Health authorities in numerous countries recommend periconceptional folic acid to pregnant women to prevent neural tube defects. The objective of this study was to examine the association of folic acid supplementation during different periods of pregnancy and of dietary folate intake with the risk of spontaneous preterm delivery (PTD).
The Norwegian Mother and Child Cohort Study is a population-based prospective cohort study. A total of 65,668 women with singleton pregnancies resulting in live births in 1999–2009 were included. Folic acid supplementation was self-reported from 26 weeks before pregnancy until week 24 during pregnancy. At gestational week 22, the women completed a food frequency questionnaire, which allowed the calculation of their average total folate intake from foods and supplements for the first 4–5 months of pregnancy. Spontaneous PTD was defined as the spontaneous onset of delivery between weeks 22+0 and 36+6 (n = 1,628).
The median total folate intake was 266 μg/d (interquartile range IQR 154–543) in the overall population and 540 μg/d (IQR 369–651) in the supplement users. Eighty-three percent reported any folic acid supplementation from <8 weeks before to 24 weeks after conception while 42% initiated folic acid supplementation before their pregnancy. Cox regression analysis showed that the amount of folate intake from the diet (hazard ratio HR 1.16; confidence interval CI 0.65-2.08) and from the folic acid supplements (HR 1.04; CI 0.95-1.13) was not significantly associated with the risk of PTD. The initiation of folic acid supplementation more than 8 weeks before conception was associated with an increased risk for PTD (HR 1.19; CI 1.05-1.34) compared to no folic acid supplementation pre-conception. There was no significant association with PTD when supplementation was initiated within 8 weeks pre-conception (HR 1.01; CI 0.88-1.16). All analyses were adjusted for maternal characteristics and socioeconomic, health and dietary variables.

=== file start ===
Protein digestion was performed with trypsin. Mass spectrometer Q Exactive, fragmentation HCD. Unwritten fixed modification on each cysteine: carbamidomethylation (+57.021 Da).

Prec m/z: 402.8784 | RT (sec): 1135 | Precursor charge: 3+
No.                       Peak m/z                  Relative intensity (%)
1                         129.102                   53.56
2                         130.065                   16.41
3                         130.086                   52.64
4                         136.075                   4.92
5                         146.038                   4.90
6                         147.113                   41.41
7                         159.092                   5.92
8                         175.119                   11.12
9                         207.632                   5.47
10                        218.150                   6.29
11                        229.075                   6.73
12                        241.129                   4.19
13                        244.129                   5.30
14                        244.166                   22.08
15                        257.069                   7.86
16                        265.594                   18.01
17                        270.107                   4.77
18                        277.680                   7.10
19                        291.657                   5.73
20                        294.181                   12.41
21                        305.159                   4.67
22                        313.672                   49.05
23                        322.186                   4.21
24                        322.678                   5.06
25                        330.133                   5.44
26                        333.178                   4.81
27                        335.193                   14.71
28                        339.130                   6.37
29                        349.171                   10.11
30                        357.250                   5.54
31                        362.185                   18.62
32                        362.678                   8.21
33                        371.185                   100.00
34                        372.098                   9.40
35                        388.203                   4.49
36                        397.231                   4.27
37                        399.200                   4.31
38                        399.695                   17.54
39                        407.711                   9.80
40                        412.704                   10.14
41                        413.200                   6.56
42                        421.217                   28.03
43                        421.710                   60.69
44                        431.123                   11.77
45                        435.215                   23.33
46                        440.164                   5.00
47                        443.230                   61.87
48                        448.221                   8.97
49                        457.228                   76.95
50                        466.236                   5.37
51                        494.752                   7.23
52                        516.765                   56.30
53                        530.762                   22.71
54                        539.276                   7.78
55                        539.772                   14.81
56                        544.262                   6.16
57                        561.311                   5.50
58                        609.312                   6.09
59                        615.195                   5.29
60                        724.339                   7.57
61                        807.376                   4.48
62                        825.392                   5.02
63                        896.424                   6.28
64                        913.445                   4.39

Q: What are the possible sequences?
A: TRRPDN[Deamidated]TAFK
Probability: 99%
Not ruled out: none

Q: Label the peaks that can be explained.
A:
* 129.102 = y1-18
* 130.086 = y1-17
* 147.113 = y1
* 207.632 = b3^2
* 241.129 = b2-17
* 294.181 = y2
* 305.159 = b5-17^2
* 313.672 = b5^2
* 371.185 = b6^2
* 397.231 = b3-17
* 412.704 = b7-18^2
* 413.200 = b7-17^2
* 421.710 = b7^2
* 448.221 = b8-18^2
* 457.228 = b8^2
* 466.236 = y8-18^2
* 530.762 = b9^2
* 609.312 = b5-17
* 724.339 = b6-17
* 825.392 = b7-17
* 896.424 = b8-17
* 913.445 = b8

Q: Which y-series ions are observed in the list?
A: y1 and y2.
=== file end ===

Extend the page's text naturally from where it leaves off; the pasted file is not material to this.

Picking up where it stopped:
Our findings do not support a protective effect of dietary folate intake or folic acid supplementation on spontaneous PTD. Pre-conceptional folic acid supplementation starting more than 8 weeks before conception was associated with an increased risk of PTD. These results require further investigation before discussing an expansion of folic acid supplementation guidelines.
Pregnancy; Preterm delivery; Preterm birth; Gestational length; Folate; Folic acid supplementation